In the next step, the team performs vibration measurements. The engineers use Simcenter Testlab Signature Acquisition and Spectral Testing for defining and executing several tests corresponding to various applications and load cases. Simcenter SCADAS is used to acquire data that generates representative shaker profiles. The selected parameters for the load cases consist of a combination of tool, user, workpiece, insert (such as drill bit) and feed force.
“Adequately stiff shaker fixtures are essential for high-quality tests,” adds Susann Nönnig, development engineer. For excellent fixture design, Hilti relies on tools from the Siemens Digital Industries Software portfolio, including the computer-aided design (CAD) module in NX™ software as well as numerical analysis and physical testing tools from the Simcenter portfolio.
The process starts with designing the fixture using NX CAD. From there, performing a numerical modal analysis using Simcenter 3D is only a step away. The fixture design is iterative and done in active collaboration between the design and simulation teams. The software suite available in the Siemens portfolio supports effective communication between the different teams. The iterative process ensures the fixture meets all set requirements prior to manufacturing.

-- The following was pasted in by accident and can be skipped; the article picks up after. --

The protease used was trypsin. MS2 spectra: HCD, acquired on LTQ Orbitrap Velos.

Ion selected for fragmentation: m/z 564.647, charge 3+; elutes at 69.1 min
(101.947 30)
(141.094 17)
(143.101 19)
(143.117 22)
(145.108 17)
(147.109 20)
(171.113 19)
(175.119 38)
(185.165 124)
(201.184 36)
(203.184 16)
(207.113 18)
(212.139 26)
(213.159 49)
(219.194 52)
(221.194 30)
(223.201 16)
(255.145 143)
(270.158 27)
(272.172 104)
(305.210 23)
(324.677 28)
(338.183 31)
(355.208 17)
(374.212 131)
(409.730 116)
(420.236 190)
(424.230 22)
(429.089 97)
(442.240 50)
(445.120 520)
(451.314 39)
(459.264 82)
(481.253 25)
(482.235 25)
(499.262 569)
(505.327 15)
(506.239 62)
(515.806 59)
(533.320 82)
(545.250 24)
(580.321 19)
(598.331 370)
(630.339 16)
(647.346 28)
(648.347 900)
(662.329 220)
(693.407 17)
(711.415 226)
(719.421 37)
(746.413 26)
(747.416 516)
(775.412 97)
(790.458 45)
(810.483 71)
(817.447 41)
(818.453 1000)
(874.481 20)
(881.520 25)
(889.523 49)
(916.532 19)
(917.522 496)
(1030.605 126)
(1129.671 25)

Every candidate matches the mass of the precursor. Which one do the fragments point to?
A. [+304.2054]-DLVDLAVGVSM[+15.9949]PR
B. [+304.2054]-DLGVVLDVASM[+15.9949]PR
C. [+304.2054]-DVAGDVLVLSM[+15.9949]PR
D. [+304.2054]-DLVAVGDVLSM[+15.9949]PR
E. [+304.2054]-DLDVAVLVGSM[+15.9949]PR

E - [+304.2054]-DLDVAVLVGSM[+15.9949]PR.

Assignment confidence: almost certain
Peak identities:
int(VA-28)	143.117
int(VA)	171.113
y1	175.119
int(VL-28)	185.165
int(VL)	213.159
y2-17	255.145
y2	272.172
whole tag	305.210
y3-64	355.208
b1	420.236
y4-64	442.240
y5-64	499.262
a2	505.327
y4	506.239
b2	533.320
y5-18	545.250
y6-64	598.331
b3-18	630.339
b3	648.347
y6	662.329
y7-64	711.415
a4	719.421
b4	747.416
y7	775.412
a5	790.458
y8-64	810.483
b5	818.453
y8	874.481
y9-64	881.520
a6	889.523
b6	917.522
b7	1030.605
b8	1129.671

Once the fixture is manufactured, the team performs the required physical tests and analyses to validate its design; namely, experimental modal analysis and ODS analysis. Once the fixture is validated, the physical component test is executed. The test item and its fixture are placed on the shaker and instrumented. The testing team feeds the defined test signal to the shaker, determines the frequency limit for the test and adapts the signals if required.
One of the main benefits of performing shaker component tests is that other conditions can be assessed simultaneously with the vibration tests. For example, a dust chamber can be placed on top of the shaker to simultaneously test sensitivity to concrete dust. Other test types may combine vibration with electrical load, climate, etc. Thanks to its well-defined procedures, Hilti engineering can ultimately save testing time while ensuring objects meet the requirements for superior quality and durability. The tests provide accurate results, delivering high-performance for a long lifetime in a tough environment while safeguarding operators and users.
Melzer concludes: “Simcenter is necessary at every stage of component testing, especially during preparation to ensure high test quality. We work closely with Simcenter Engineering and Consulting services to ensure best-practice workflows. Simcenter definitely makes our business more efficient.”